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Date of Award

12-21-1994

Degree Type

Dissertation (On-Campus Access Only)

Degree Name

Doctor of Psychology (PsyD)

Committee Chair

James Lane, PhD

Second Advisor

Ricks Warren, PhD

Abstract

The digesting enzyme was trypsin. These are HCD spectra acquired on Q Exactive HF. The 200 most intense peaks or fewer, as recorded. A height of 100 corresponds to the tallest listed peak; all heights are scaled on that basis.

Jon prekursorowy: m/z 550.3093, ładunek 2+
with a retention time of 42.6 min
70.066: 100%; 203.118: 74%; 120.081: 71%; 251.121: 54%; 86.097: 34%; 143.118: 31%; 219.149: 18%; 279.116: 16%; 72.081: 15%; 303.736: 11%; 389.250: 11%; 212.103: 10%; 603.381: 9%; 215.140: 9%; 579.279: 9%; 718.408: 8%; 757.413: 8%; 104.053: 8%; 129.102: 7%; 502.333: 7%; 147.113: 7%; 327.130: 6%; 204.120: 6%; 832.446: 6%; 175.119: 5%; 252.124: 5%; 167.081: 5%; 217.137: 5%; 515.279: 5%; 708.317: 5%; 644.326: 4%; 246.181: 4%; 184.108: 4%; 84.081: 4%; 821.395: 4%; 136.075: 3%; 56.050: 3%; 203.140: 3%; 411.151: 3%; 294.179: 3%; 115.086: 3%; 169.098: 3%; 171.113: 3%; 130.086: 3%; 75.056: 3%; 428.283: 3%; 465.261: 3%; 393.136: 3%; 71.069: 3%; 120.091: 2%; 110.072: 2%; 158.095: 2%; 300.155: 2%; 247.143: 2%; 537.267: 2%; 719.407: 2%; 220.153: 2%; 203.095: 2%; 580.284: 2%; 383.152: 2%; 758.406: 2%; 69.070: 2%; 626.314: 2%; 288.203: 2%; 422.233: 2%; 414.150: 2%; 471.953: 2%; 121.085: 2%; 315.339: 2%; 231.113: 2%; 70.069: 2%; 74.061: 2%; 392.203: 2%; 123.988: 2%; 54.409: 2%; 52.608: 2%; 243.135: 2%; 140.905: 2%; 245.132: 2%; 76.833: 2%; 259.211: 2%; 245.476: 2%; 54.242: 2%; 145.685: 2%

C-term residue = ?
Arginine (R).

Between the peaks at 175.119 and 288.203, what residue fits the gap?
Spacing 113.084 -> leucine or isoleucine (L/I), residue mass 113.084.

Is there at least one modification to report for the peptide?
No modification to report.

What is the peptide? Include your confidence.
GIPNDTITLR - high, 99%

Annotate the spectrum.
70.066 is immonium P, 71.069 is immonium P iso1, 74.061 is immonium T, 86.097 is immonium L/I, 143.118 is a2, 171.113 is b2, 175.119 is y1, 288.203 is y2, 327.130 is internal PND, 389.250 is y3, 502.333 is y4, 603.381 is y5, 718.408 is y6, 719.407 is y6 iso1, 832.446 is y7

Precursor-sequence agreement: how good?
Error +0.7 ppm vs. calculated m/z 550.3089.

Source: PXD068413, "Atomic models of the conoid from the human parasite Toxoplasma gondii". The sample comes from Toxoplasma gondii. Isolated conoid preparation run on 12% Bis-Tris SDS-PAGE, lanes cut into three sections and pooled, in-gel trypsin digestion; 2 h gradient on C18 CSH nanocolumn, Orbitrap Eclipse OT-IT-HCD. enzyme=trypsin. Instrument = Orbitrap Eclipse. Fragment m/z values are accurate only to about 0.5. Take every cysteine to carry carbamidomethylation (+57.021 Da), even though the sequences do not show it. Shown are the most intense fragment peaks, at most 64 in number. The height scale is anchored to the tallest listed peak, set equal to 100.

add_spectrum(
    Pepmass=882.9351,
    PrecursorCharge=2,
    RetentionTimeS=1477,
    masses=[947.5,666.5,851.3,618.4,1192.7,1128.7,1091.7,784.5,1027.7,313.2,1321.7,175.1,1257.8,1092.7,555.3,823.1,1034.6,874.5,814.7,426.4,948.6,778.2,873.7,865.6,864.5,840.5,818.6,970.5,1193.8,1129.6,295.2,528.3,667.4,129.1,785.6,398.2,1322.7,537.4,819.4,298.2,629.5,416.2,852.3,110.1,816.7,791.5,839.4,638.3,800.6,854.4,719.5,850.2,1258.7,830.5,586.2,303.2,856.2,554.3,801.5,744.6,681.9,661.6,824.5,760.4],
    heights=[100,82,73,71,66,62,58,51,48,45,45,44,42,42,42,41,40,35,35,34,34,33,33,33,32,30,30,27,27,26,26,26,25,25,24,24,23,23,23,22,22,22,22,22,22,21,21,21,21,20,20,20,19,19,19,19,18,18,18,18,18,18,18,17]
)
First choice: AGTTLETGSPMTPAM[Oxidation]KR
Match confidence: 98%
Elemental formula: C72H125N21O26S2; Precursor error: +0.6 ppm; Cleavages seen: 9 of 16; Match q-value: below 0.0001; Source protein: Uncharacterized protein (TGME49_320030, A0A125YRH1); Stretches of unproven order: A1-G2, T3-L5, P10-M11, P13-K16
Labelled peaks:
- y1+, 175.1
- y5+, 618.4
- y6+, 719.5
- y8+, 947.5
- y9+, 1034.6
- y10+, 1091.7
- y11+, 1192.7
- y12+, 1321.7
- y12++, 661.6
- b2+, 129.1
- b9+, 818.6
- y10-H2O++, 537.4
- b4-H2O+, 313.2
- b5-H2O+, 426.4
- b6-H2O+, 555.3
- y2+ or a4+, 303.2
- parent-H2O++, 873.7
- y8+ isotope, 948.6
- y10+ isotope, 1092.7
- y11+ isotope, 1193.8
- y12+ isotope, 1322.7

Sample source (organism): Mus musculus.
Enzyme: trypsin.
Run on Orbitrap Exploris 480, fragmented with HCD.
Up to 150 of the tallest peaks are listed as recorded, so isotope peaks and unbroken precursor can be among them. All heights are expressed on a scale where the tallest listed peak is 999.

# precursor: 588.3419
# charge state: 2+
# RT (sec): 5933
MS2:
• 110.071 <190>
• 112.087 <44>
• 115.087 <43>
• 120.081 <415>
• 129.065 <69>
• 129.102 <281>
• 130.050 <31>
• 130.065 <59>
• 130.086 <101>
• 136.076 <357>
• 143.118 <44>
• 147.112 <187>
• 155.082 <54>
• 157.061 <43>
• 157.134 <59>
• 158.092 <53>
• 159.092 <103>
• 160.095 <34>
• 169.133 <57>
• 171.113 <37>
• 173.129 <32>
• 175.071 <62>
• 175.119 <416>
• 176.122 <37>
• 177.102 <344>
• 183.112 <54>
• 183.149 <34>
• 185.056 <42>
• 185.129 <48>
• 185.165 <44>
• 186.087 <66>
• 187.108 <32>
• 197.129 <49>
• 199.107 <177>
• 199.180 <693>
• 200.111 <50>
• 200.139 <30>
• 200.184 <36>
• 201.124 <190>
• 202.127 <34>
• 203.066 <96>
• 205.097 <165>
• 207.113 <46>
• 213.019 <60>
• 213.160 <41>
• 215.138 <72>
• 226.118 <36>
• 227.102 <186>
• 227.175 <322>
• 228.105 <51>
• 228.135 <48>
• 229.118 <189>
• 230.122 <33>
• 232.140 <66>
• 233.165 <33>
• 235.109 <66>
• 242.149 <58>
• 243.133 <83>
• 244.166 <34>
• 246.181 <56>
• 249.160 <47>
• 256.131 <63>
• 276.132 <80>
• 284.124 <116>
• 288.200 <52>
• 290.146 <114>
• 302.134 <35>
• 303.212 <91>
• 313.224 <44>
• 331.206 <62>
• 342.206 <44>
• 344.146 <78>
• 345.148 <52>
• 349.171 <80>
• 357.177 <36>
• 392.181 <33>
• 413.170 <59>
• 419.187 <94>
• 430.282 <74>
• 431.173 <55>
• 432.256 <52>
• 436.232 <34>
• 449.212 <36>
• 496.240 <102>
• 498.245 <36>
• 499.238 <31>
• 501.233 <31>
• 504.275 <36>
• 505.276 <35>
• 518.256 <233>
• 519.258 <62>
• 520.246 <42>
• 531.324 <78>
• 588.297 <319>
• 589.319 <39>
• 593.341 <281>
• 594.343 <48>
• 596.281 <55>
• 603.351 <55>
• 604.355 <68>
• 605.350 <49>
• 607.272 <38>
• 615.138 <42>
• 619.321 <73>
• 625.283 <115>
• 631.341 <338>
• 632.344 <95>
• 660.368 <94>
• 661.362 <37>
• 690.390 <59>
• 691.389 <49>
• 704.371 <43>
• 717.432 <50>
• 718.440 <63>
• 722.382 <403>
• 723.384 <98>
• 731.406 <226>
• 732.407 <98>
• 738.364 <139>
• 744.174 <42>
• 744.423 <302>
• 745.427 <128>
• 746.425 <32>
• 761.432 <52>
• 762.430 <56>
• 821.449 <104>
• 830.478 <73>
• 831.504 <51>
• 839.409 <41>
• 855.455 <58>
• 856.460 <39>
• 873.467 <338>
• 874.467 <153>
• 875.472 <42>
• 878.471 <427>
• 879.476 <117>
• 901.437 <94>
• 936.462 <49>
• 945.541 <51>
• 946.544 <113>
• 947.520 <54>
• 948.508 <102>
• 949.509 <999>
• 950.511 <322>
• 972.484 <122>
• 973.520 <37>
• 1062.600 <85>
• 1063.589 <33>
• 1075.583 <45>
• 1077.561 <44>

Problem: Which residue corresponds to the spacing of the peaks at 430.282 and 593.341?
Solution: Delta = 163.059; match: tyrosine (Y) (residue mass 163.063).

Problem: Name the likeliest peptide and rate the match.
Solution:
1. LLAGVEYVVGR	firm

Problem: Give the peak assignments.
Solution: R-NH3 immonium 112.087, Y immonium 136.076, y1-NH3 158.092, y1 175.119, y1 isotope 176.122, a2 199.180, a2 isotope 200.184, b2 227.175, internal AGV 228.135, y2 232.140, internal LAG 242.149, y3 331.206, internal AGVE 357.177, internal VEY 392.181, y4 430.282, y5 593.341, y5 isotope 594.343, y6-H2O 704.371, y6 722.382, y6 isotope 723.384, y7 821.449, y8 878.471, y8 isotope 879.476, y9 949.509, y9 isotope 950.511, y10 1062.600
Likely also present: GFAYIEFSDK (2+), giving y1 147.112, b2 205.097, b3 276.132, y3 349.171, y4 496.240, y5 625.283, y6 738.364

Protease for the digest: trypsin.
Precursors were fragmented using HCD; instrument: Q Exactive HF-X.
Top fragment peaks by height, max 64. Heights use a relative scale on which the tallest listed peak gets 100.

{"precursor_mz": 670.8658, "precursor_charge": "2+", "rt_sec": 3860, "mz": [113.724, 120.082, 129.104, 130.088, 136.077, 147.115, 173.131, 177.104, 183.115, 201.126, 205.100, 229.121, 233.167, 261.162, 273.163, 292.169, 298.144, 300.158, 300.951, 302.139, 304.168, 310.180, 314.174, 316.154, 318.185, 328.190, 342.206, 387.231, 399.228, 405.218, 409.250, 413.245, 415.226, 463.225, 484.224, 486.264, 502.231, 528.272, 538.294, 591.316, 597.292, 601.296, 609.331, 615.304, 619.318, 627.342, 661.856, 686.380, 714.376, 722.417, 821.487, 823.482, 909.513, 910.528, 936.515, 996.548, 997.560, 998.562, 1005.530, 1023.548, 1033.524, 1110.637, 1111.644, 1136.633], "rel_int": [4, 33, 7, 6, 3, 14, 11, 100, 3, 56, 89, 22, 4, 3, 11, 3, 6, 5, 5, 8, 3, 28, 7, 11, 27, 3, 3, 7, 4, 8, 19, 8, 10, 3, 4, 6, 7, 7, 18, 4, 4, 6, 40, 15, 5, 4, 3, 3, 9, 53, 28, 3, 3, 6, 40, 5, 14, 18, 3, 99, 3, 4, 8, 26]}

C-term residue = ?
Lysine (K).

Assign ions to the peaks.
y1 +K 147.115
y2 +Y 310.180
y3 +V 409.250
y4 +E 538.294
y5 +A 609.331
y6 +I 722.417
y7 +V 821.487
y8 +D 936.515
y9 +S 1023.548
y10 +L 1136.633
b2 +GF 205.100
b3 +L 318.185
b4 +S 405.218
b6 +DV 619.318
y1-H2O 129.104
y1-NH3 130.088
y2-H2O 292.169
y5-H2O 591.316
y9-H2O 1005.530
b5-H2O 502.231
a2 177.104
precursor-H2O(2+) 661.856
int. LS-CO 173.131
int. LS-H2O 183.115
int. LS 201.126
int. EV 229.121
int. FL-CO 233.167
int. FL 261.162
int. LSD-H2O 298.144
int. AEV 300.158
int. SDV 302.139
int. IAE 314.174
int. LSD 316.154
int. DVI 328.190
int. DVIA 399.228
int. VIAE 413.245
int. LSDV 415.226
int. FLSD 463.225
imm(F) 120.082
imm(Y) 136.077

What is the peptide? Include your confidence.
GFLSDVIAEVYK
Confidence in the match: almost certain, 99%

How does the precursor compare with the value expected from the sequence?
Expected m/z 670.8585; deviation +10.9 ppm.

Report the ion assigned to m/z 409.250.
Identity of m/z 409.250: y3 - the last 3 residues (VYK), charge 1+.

Asthma is a serious chronic illness that affects over five percent of the population of industrialized nations (Barnes, 1989). In the United States alone, approximately six percent of all children under 18 years of age suffer from asthma (Taggart & Fulwood, 1993). Many organismic, environmental, and psychological, variables affect the onset, intensity, and duration of an asthmatic episode. While noting the organismic and environmental variables, this paper focuses primarily on the psychological factors which can affect asthma. Of the psychological variables, anxiety related factors, in general, and panic symptoms, in particular, will be examined. It will detail how panic symptoms in asthma are similar to those suffered by individuals who are diagnosed as having Panic Disorder (A.P.A., 1994). This paper reviews current clinical literature of psychological therapeutic interventions that have proved successful in treating asthma as well as those for treating panic . From the literature, this paper proposes a new therapeutic intervention for the panic symptoms often associated with asthma based on a synthesis of treatments that have proven effective for both.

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